Financial Times Newsmine
June 30-July 6, 2012
"The question for investors is whether Barclays can close this and other gaps. Its 2011 return on equity was 5.8 per cent, well below the 8 per cent from BNP Paribas and Deutsche Bank and the 11 per cent from JPMorgan. If Barclays is to justify a higher valuation, it will have to improve its returns. This year started well, thanks partly to lower provisions in its well-regarded UK retail business. But the heavy lifting will have to come from the investment bank, which accounts for just over half of Barclays’ pre-tax profit."
"While headline valuations look OK, it is difficult to see where another sustained bull run is going to come from. For those who believe that market price/earnings ratios have predictive power (many studies suggest the opposite), Mexico’s forward p/e is rich, but not ridiculous, at about 15 times. But this multiple is being damped by telecommunications giant América Móvil, which accounts for about a quarter of the index. Four of the other companies in the top 10 have forward p/e ratios in the 20s or 30s. One, Cemex, is forecast to make losses this year."
"So what’s going on? One problem is that Chinese corporate profits are falling. State-owned enterprises reported a 10 per cent decline in profits in the first five months, according to Andy Xie, an independent economist. But perhaps the bigger problem is that retail investors appear to have lost almost all faith in domestic Chinese stocks, known as A shares. Ever since a huge stock bubble burst in 2007, Chinese investors have shunned equities and instead flocked to the perceived safety of property, gold and fixed income products."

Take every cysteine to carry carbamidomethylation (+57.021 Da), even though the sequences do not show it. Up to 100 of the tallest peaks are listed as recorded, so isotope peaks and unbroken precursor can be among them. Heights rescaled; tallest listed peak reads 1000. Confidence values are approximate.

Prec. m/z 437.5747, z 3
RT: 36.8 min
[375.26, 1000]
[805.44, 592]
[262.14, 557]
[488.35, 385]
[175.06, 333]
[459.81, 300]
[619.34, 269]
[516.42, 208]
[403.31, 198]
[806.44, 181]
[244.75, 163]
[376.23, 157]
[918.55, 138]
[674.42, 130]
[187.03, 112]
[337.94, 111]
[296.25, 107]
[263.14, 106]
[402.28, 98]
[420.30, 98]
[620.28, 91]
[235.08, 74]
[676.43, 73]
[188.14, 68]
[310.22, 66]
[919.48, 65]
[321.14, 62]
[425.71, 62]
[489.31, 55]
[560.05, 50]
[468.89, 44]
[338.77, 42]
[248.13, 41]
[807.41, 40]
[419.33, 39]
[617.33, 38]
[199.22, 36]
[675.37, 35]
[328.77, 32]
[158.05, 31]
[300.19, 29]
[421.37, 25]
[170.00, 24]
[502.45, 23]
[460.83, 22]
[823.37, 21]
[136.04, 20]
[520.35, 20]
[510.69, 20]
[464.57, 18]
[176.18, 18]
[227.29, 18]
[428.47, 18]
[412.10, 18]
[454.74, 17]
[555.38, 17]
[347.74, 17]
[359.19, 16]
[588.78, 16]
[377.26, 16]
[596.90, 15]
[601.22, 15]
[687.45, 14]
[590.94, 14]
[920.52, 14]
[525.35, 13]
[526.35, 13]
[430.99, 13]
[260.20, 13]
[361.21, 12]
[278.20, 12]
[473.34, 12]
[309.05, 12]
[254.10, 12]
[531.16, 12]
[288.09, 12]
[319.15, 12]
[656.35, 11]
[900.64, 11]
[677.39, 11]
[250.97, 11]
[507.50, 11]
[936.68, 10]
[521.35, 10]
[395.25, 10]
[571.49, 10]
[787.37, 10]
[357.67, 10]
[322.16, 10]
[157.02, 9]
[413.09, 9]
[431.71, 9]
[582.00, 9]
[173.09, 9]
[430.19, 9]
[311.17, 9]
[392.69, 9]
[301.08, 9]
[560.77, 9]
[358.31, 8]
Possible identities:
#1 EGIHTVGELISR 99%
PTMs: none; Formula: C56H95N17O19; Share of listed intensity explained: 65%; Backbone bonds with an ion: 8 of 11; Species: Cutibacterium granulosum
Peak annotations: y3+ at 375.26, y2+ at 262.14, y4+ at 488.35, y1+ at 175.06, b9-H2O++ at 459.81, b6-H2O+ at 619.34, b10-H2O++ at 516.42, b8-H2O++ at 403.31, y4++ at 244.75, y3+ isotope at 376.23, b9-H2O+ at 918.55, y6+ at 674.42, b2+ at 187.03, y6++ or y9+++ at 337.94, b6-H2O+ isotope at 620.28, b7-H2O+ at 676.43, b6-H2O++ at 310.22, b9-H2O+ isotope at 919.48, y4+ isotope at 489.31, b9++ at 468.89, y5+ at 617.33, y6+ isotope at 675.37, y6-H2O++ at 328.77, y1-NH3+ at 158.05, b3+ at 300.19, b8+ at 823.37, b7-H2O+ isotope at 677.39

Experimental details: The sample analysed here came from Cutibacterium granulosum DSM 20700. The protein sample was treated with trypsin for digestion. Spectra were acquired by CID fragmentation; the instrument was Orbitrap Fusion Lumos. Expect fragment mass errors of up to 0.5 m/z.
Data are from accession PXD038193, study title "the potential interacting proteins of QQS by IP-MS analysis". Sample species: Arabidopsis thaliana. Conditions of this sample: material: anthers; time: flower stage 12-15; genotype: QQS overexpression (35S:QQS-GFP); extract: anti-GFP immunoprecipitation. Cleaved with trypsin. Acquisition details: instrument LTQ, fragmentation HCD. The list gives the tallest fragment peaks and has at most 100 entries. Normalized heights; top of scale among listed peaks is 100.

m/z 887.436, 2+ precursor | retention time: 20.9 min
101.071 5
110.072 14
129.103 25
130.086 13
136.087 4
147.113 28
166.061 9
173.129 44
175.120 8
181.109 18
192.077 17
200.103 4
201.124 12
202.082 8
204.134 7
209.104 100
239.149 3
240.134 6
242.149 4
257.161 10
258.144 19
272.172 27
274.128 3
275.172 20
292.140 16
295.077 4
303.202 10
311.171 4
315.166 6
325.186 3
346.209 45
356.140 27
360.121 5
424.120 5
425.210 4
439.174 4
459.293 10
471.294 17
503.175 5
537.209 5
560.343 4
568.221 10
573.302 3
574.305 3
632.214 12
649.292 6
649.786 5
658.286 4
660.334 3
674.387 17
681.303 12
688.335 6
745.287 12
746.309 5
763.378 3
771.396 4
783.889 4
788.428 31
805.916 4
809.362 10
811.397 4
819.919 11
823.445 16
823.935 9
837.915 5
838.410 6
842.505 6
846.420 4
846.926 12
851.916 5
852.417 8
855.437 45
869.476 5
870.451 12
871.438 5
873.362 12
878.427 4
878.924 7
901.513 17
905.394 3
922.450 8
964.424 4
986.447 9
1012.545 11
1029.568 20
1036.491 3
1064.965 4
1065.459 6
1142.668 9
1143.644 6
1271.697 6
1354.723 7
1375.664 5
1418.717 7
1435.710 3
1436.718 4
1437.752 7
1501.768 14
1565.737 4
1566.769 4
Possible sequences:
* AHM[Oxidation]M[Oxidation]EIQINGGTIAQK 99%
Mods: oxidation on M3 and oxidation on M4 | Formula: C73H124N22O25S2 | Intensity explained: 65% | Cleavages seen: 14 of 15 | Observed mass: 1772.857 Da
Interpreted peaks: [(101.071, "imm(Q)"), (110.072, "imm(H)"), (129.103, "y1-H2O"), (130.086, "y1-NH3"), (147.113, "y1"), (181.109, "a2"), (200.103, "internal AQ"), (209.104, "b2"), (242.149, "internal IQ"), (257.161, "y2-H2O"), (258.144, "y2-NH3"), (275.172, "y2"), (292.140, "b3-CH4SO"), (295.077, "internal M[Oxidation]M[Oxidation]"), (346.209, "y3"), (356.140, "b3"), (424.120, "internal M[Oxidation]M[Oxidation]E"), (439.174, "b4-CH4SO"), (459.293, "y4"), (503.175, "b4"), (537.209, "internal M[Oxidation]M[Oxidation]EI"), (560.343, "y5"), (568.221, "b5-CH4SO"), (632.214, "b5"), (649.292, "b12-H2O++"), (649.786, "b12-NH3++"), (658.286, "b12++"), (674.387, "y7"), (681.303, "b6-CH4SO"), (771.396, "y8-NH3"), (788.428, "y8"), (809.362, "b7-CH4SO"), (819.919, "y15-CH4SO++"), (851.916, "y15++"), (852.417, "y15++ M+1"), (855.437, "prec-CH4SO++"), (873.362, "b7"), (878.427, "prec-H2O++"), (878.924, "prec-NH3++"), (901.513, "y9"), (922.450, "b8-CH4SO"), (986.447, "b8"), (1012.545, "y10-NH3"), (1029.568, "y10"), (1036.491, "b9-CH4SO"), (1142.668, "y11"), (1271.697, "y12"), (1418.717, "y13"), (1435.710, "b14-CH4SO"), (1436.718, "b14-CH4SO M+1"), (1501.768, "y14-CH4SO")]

"The weak ISM data came after purchasing managers surveys showed China’s industrial sector expanded at its slowest pace in seven months, while eurozone manufacturing also remained stuck at its weakest level in three years. 'A significant part of the weakness looks to be trade contagion,' said Alan Ruskin of Deutsche Bank. Eurozone manufacturing activity has contracted each month since August 2011. In Germany, the eurozone’s largest economy, the index for June showed manufacturing activity shrinking at its fastest pace since June 2009."